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én hundre dag av duolingo

11/29/2020 9988fbd91ccc0ea76cff484b1fe16d19

jeg har brukt duolingo i omtrent 124 dag, og her er noe ting jeg har læret på denne tiden.

duolingo, though attracts a lot of critism is a pretty good tool provided you use it correctly & methodically. in the last 124 days i've gone from completely beginner to being fairly conversational (at least in reading/writing - speaking is another thing entirely) - here's a few things i've picked up in my language learning journey

First of all, ignore the Duolingo mobile app - it's pretty bad for anything but a bit of practice on the train or out and about what with the hearts system - you should primarily use the desktop app, also turn off 'Speaking exercises' in the settings - it's too hit & miss

personal learning method using duolingo

1. For each new topic, review the tips section, e.g. https://www.duolingo.com/skill/nb/Introduction/tips-and-notes & write down all relevant grammar / vocabulary in a book - writing increases conceptual retention https://www.clearvuehealth.com/writingtyping/

2. Create Anki Cards (more on that below) for all listed vocab & tag them by module name

3. Actually start doing the module - complete all of level 1 in one sitting to solidify collected vocab
Here's are some important things to do when using duo:

  • don't use the multiple choice (click the USE KEYBOARD button between the Skip & Check buttons) and type out the answers - typing forces you to remember the word themselves rather than seeing & remembering, helps with spelling & remembering special characters too (ø, å)
  • When you get something wrong, open the DISCUSS link to open the forum thread & read about, there are usually people in the comments that leave really good explanation / alternate solutions, then create an Anki card of the norwegian/english so you don't make the same mistake twice

4. From level 1-3, complete over a few days interspersed with doing other modules, I typically have about 8 on the go at one time so things don't get too repetitive & I get the spaced learning

5. For level 4-5 I only ever repeat if something is not sticking or there is a lot of grammar that needs to be solid - otherwise you can use the test feature (little key icon on the right of the popover that appears when you click a module) to avoid all the labour of getting it to level 5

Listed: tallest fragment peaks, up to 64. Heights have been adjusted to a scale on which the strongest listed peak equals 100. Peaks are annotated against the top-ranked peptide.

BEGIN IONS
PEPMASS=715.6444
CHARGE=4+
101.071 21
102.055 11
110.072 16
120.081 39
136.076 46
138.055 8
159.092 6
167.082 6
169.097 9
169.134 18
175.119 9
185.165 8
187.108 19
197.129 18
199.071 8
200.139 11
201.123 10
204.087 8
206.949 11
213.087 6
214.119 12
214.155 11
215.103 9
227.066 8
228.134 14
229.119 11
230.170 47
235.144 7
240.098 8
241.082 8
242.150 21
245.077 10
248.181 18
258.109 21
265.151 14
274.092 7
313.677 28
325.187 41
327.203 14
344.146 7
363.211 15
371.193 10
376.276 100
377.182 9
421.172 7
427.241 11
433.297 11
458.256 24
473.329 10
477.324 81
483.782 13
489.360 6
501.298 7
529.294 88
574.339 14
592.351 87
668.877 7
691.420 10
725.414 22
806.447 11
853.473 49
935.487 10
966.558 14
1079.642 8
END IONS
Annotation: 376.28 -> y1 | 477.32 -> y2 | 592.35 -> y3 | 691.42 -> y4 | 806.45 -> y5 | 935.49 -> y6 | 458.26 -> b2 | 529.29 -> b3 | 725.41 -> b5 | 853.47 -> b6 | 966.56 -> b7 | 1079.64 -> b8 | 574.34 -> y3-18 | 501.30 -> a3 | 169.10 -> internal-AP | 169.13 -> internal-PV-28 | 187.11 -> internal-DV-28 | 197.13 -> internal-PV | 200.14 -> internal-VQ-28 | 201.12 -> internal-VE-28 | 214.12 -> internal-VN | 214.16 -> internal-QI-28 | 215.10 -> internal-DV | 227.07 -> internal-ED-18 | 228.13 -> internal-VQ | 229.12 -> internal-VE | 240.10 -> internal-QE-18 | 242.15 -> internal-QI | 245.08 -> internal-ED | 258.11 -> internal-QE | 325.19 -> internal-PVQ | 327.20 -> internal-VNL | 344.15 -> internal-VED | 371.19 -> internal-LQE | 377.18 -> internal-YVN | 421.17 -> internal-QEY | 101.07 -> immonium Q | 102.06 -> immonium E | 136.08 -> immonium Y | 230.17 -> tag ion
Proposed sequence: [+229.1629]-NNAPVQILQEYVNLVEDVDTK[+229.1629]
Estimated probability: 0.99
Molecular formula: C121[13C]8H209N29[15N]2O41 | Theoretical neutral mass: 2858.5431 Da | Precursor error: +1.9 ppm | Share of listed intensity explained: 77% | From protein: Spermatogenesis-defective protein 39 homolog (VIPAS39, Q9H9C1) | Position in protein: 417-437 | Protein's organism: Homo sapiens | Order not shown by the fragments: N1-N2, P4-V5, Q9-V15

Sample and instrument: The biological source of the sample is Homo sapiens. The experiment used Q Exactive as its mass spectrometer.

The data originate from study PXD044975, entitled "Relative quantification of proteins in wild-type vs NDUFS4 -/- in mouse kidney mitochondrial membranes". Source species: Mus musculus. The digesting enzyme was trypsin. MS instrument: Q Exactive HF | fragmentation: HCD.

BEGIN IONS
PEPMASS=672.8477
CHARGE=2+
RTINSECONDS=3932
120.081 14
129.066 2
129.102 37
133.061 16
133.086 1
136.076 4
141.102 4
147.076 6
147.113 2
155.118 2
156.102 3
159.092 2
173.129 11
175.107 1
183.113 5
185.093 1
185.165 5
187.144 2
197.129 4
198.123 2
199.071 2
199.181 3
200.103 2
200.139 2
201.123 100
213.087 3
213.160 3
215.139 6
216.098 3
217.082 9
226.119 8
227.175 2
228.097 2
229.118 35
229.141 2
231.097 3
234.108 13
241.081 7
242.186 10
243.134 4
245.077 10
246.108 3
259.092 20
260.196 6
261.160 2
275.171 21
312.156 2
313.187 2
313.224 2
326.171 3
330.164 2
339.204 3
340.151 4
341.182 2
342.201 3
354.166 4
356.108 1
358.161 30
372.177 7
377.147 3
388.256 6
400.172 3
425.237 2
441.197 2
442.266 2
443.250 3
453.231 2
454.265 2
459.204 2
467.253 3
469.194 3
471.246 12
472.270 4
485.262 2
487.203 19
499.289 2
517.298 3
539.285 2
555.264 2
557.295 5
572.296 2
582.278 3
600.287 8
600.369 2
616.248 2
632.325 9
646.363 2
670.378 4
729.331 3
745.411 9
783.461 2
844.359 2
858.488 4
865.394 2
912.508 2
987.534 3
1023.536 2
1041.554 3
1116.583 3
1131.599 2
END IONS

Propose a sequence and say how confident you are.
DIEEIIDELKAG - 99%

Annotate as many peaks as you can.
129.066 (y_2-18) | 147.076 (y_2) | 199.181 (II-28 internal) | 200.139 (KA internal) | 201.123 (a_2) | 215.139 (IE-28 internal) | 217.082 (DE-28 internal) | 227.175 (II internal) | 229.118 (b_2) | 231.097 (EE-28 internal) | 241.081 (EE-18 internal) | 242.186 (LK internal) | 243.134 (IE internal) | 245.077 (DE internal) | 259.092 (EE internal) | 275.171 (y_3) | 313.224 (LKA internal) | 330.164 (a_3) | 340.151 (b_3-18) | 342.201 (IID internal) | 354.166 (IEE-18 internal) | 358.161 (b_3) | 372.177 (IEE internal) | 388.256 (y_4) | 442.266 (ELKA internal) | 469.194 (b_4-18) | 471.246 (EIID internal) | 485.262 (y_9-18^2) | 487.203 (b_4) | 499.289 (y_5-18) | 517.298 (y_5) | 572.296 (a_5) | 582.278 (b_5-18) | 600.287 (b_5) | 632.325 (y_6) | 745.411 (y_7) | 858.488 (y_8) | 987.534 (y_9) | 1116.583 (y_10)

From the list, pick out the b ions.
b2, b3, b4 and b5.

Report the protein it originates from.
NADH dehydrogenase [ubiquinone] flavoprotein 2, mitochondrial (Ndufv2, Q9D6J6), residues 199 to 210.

6. Towards the end of the level, before doing the level test I do all the module tests & get every skill to level 5 so everything is gold

Each day I aim for around 50-100xp, time permitting - which seems low but I'm also doing things like Anki cards, writing notes, reading news etc. - so about an hour of practice overall, being currently more than half way through the tree & at this pace I should finish the tree in another 100-150 days

én: øv hver dag, selv om litt

as with all things, being consistent is key, especially with languages - don't expect to be able to learn by doing large chunks every 3-4 days because you will forget it all - a la ebbinghaus forgetting curve

even if you aren't feeling particularly motivated it's really important to just do some - doesn't even have to be duolingo but perhaps reviewing cards, reading some material or talking with a friend / someone in a language specific discord server

to: bruk anki

leverage spaced repitition learning using flash cards - there's this great application called Anki https://ankiweb.net/about built just for it - i'd reccomend making your own cards than taking a deck from online otherwise you'll get overwhelmed by the amount of new content

Keep cards short & sweet, I think I average around ~1-2 seconds per card review - if you don't know something always pick Again < 10m, and Good for ones you do know - I never pick Easy just so cards don't fling out to +8 months away for the next review

tre: ikke jukse

it's tempting to hover over words in duolingo just to get a quick answer but you're doing yourself a disservice long term - rack your brain for a few minutes or try and work backwards from a word, for example:

vanligvis - you might know vanlig as the word for common, and then vis is used as the ly suffix, so give a stab at usually

likewise with the grammar, you might know the definite article for car as bilen, so naturally you'd use denne when referring to this car - that way you don't need to remember the demonstrative pronouns for each word but just how they connect

fire: ikke løp etter xp

again, tempting to rush through the tree just to get crowns / xp / top leaderboards but it's not really worth it - don't burst yourself in the beginning otherwise you'll lose motivation fast - slow & steady wins the race

fem: bruk andre ressurser

don't rely solely on duo/anki for your single source of learning, diversify your resources & things won't feel so mechanical - i personally recommend:

  • books: some great written resources out there, I've personally been using Short Stories in Norwegian for Beginners & Norwegian Tutor, though these are for more when you're past the beginner stages
  • discords: often times it feels a bit unfair how every piece of content on the internet is seemingly written for an english speaking audience, joining norwegian discords helps with applying learnt knowledge & feels pretty rewarding talking to another person in their language
  • news: https://www.nrk.no/ is a site I use often, fairly level difficulty of written content